The code below generates an interactive plot of New Zealand’s real GDP through time. I have added some annotations displaying some of the major financial crises. It is as if the economy fell of a cliff during the GFC!

Overall Picture. (Source: RBNZ).


Select an Area to Zoom. (Source RBNZ).

I would highly recommend you give this package a look. The static images really don’t do it justice.

All data was sourced from the reserve bank website.

Good Parameterisation in R

Imagine you work in a large factory that produces complicated widgets. It is your job to control production line settings which must be reset each day so as to ensure the smooth operation of the factory. However, to change the settings you have to walk around turning dials and pressing buttons at various different locations on the factory floor.

One morning you forget to turn the dial on an important machine causing the production line to completely shut down. Your manager storms over and you explain to him that it would be so much easier if you could just change the settings from one location!

One can think of a data science solution, automated or otherwise, as a factory which takes data as an input and produces insight. Best practice is to parameterise all code and sensibly place these parameters so that you can easily find and change them. Parameterised code is especially important when it comes to dashboard development. When a user interacts with a visual display, they should not be presented with a series of hard-coded outputs, rather, they should be changing parameters that result in uniquely generated results.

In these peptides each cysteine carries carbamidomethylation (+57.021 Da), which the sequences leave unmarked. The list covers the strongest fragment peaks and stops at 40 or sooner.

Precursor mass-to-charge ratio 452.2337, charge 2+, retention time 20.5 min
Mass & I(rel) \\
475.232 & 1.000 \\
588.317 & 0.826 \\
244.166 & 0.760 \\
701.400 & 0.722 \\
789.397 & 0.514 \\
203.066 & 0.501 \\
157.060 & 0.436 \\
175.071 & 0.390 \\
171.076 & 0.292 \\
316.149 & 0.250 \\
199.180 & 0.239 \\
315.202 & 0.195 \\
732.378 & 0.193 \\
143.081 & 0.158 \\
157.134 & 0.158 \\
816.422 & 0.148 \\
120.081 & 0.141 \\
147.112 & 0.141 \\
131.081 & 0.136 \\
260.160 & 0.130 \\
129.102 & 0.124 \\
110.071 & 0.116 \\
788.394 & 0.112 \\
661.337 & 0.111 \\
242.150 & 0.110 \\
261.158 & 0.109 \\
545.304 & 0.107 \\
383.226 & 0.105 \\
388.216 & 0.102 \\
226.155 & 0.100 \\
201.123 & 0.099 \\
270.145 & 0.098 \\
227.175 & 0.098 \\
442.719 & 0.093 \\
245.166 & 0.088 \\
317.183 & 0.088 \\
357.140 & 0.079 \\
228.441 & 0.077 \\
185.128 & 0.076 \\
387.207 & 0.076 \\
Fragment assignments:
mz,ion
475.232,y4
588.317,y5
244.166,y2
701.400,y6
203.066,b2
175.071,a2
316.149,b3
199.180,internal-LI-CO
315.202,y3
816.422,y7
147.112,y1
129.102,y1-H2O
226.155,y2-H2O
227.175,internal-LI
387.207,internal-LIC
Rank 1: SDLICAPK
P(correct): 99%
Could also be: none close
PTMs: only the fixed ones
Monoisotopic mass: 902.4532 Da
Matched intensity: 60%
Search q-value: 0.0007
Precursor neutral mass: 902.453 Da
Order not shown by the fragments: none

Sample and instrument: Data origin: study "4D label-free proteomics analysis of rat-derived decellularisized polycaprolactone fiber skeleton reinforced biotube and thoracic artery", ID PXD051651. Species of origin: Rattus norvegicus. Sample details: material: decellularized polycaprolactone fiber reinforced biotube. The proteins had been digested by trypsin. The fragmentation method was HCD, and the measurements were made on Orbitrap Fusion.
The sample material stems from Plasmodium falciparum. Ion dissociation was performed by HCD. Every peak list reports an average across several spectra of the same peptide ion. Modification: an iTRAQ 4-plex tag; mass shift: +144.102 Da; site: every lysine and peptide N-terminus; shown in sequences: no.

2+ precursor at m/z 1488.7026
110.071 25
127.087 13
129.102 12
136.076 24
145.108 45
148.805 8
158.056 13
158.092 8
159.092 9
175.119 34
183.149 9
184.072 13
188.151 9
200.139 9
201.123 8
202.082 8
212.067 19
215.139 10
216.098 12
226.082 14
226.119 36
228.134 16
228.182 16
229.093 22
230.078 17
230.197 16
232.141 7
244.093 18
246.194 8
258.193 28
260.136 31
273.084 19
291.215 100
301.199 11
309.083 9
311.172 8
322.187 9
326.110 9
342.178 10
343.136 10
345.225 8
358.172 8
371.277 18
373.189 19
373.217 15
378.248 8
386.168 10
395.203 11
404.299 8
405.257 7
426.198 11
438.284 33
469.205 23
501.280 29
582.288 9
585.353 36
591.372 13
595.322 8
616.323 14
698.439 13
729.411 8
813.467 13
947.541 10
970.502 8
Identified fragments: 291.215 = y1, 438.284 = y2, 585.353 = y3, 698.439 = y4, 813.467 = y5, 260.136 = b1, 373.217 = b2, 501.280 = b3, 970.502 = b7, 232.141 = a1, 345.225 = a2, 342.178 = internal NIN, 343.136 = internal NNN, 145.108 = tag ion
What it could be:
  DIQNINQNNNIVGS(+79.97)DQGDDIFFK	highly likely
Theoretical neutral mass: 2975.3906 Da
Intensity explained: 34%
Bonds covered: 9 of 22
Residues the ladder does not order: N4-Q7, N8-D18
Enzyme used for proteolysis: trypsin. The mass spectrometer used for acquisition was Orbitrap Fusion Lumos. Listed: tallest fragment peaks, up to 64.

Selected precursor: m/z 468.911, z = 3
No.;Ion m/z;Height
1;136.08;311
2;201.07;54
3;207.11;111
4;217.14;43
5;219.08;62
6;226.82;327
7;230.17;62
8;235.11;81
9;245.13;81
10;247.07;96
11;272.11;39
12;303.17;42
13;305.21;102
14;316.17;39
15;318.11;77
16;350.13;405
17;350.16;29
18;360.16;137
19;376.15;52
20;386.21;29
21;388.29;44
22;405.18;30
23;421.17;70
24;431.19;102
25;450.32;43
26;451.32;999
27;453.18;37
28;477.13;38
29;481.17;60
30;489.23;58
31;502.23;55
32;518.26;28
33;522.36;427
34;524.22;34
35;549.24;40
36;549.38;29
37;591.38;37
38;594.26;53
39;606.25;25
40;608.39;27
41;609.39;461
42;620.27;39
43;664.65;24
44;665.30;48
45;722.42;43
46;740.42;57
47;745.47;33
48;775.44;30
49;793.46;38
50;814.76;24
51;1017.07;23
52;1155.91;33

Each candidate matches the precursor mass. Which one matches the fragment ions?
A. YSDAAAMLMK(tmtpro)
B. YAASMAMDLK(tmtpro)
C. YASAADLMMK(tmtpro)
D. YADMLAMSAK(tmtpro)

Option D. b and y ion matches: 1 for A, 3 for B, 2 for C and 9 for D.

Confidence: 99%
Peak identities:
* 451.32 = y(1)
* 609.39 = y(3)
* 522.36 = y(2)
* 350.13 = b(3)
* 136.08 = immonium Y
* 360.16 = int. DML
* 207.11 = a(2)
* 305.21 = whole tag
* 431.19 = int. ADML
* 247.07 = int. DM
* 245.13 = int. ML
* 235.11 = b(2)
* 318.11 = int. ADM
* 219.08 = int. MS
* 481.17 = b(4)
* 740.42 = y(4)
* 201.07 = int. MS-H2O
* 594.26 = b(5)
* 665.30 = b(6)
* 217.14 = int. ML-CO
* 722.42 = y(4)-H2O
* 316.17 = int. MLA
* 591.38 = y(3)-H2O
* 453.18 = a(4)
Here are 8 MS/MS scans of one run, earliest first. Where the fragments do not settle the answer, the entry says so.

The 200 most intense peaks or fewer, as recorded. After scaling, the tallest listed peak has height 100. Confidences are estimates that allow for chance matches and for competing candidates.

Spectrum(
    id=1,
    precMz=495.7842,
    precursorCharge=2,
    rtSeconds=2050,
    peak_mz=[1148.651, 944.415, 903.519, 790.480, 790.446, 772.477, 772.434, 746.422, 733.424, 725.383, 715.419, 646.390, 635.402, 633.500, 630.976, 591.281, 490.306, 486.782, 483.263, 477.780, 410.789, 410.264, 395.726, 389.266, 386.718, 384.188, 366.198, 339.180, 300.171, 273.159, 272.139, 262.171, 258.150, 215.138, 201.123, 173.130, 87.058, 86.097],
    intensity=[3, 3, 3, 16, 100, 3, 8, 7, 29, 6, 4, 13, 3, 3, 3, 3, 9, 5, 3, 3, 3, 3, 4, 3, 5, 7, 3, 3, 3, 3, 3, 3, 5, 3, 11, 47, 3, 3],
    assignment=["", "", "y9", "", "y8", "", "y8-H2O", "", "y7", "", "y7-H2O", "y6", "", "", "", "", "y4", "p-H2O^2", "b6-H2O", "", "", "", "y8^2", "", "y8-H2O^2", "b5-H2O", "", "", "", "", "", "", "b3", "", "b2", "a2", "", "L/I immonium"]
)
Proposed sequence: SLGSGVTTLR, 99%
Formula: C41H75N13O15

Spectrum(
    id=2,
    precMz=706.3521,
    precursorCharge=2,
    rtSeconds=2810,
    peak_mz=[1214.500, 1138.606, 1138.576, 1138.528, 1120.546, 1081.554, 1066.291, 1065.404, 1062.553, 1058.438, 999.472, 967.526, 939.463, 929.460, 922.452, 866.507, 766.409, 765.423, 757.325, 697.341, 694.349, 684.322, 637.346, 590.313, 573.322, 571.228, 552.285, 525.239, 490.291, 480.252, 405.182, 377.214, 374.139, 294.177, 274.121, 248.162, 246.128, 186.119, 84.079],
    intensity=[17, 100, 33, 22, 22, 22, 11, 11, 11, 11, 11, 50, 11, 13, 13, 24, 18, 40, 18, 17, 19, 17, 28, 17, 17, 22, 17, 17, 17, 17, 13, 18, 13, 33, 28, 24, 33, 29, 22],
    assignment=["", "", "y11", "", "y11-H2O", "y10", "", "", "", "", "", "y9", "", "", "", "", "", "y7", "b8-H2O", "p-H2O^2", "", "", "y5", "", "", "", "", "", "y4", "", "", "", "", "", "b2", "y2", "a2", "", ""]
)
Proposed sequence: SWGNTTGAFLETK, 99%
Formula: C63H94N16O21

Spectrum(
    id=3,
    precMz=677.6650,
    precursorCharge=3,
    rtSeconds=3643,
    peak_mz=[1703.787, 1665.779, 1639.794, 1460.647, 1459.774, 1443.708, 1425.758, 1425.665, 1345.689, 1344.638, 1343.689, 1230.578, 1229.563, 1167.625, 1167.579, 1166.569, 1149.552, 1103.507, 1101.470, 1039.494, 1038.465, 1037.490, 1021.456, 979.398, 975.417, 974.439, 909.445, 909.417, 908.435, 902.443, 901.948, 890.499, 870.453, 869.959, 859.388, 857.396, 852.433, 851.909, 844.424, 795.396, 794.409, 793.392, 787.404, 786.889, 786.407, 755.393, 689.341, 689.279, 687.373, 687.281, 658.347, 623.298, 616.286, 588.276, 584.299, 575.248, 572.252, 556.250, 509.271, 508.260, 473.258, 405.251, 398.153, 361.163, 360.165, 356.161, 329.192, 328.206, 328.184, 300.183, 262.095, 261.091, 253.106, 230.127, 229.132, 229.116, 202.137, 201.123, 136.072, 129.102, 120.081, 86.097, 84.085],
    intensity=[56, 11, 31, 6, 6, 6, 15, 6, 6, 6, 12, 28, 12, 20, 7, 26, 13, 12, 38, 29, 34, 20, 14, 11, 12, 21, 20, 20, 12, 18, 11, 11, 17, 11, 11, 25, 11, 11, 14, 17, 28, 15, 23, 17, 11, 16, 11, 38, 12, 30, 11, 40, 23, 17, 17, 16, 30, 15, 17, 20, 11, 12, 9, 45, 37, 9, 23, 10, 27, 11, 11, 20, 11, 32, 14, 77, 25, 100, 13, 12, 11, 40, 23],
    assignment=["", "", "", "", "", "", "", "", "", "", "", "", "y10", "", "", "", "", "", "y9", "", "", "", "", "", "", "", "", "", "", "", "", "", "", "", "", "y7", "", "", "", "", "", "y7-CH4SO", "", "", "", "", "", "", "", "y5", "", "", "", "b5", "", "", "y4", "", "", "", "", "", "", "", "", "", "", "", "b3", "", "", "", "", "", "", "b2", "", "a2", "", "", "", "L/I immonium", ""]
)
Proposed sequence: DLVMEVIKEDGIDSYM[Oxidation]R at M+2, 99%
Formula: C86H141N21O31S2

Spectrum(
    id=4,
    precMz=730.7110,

You pretty much have three options with respect to your code:


Hard-coded settings are dispersed throughout your script and in order to change them, one must trawl right though it. This style of script is very prone to find-and-replace errors and is a nightmare to handover if you were to leave your job.

Partially Parameterised

Settings can all be found in a logical place such as the beginning of your script or in a separate file that is sourced in making them easy to change. This set-up also helps future users (including your future self!) fully understand what is going on.

Fully parameterised

Functions are defined and any parameters are set as arguments to the function. This is the most elegant solution.

The example below illustrates these three options. The script takes a data frame, selects only numeric fields, calls the k-means algorithm and plots a coloured chart displaying cluster allocations. There are three settings that can be changed: the data frame, the number of clusters and the chart title.

The first code block is an example of unparameterised code as the user must change all three settings manually by finding them in the script. The second code block is partially parameterised, setting nClust at the beginning selects k while simultaneously altering the chart title. The final code block wraps everything into a function, dealing with all three settings through specified arguments.


Pretty Data Class Conversion

Load data – check structure – convert – analyse.